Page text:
Frédéric Koessler*, Vasiliki Skreta
This article was originally published in the March 2021 edition of 5 papers… in 5 minutes!
Any economic decision is determined by the available information, and most times this information is the deliberate outcome of some entity attempting to influence behavior. Politicians control information affecting voters’ sentiments, entrepreneurs filter information revealed to potential investors, and pharmaceuticals run public experiments to prove the efficacy of their treatments.
The vast literature on information design studies how to design experiments in order to achieve a specific goal, when one is bound to reveal any outcome truthfully and cannot alter the design once any counterparty has observed it. For example, a pharmaceutical must register a drug trial in advance, and is committed to accurately publish the results. A range of questions addressed in this literature includes the informativeness of optimal experiments, as well as the limits of what outcomes the designer can achieve. Importantly, a party in a position to design informative experiments producing new data, is often privileged with superior information: prior to registering a specific trial, a pharmaceutical might have privately collected data on the efficacy of the drug in question.
It is these situations where the designer is privately informed that are addressed by Frederic Koessler and Vasiliki Skreta in this article. The authors offer a broad analysis of the problem and various insights on what outcomes might be obtained in these scenarios. When the designer is privately informed, the nature of the problem changes in two fundamental ways. Firstly, the incentives of a designer prior to obtaining any private information (ex-ante) and its incentives once some data has been collected (interim) could differ substantially. Secondly, rational actors understanding the potential presence of private information, will attempt to infer something from the designer’s choice of experiment. For example, if a pharmaceutical knowing of some side-effects chooses a design which focuses away from them, then consumers could infer their presence. The authors provide sufficient conditions for when an ex-ante optimal design arises as an outcome when the designer is informed. These include situations when an uninformed designer would find a fully revealing experiment optimal, as well as situations where decision makers take a simple ‘approval’ action, and the designer has ‘transparent motives,’ in that he is disinterested in the underlying state, caring only about inducing approval. In these situations, the ability of the designer to choose an experiment before becoming informed is irrelevant. Finally, on a technical level the authors compare and contrast various solution concepts for the problem at hand, importing and adapting ideas from the literature on mechanism design by an informed designer.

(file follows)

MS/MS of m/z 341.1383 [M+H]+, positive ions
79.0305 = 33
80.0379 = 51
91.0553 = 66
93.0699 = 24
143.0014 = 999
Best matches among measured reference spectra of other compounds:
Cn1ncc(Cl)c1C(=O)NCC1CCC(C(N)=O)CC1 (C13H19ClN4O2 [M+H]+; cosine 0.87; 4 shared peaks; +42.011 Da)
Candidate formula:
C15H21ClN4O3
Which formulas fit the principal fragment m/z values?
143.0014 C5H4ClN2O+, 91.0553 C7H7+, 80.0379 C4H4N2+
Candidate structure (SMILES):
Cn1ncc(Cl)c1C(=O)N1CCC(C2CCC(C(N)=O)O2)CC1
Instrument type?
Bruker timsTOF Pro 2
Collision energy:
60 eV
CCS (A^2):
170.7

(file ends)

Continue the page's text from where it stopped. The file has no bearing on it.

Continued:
Original title of the article: Information Design by an Informed Designer
Published in: PSE Working Paper n°2021-03
Available at: https://halshs.archives-ouvertes.fr/halshs-03107866/
Credits (picture) : Shutterstock SFIO CRACHO
* PSE member